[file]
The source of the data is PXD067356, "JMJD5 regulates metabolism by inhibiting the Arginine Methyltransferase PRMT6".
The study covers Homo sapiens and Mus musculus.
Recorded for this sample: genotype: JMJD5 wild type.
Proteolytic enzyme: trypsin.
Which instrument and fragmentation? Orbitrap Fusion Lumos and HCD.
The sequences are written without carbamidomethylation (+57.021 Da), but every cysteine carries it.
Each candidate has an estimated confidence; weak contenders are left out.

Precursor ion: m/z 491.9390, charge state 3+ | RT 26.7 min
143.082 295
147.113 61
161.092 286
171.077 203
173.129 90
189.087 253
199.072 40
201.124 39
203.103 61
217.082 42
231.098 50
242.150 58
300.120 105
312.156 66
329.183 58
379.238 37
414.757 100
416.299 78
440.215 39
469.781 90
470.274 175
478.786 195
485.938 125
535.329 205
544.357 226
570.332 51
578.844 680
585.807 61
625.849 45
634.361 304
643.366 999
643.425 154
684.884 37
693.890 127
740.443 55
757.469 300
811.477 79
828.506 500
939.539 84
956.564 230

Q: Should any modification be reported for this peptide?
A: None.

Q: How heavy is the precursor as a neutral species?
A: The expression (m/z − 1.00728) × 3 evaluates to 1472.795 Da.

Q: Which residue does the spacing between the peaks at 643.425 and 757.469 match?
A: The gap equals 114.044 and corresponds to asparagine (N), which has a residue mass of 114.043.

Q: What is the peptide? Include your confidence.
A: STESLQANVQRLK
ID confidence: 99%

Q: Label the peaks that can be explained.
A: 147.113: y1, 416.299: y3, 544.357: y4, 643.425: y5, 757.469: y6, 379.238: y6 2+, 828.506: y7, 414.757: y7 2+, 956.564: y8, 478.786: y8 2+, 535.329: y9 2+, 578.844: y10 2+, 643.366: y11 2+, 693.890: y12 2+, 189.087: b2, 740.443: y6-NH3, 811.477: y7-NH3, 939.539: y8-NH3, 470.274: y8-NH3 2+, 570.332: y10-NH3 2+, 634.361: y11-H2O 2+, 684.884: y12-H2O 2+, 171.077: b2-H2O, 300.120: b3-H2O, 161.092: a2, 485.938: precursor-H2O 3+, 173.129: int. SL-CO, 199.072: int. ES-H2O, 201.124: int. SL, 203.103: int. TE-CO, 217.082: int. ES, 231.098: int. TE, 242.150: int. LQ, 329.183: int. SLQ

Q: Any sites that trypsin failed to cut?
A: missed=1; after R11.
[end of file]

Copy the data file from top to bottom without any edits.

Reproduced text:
The source of the data is PXD067356, "JMJD5 regulates metabolism by inhibiting the Arginine Methyltransferase PRMT6".
The study covers Homo sapiens and Mus musculus.
Recorded for this sample: genotype: JMJD5 wild type.
Proteolytic enzyme: trypsin.
Which instrument and fragmentation? Orbitrap Fusion Lumos and HCD.
The sequences are written without carbamidomethylation (+57.021 Da), but every cysteine carries it.
Each candidate has an estimated confidence; weak contenders are left out.

Precursor ion: m/z 491.9390, charge state 3+ | RT 26.7 min
143.082 295
147.113 61
161.092 286
171.077 203
173.129 90
189.087 253
199.072 40
201.124 39
203.103 61
217.082 42
231.098 50
242.150 58
300.120 105
312.156 66
329.183 58
379.238 37
414.757 100
416.299 78
440.215 39
469.781 90
470.274 175
478.786 195
485.938 125
535.329 205
544.357 226
570.332 51
578.844 680
585.807 61
625.849 45
634.361 304
643.366 999
643.425 154
684.884 37
693.890 127
740.443 55
757.469 300
811.477 79
828.506 500
939.539 84
956.564 230

Q: Should any modification be reported for this peptide?
A: None.

Q: How heavy is the precursor as a neutral species?
A: The expression (m/z − 1.00728) × 3 evaluates to 1472.795 Da.

Q: Which residue does the spacing between the peaks at 643.425 and 757.469 match?
A: The gap equals 114.044 and corresponds to asparagine (N), which has a residue mass of 114.043.

Q: What is the peptide? Include your confidence.
A: STESLQANVQRLK
ID confidence: 99%

Q: Label the peaks that can be explained.
A: 147.113: y1, 416.299: y3, 544.357: y4, 643.425: y5, 757.469: y6, 379.238: y6 2+, 828.506: y7, 414.757: y7 2+, 956.564: y8, 478.786: y8 2+, 535.329: y9 2+, 578.844: y10 2+, 643.366: y11 2+, 693.890: y12 2+, 189.087: b2, 740.443: y6-NH3, 811.477: y7-NH3, 939.539: y8-NH3, 470.274: y8-NH3 2+, 570.332: y10-NH3 2+, 634.361: y11-H2O 2+, 684.884: y12-H2O 2+, 171.077: b2-H2O, 300.120: b3-H2O, 161.092: a2, 485.938: precursor-H2O 3+, 173.129: int. SL-CO, 199.072: int. ES-H2O, 201.124: int. SL, 203.103: int. TE-CO, 217.082: int. ES, 231.098: int. TE, 242.150: int. LQ, 329.183: int. SLQ

Q: Any sites that trypsin failed to cut?
A: missed=1; after R11.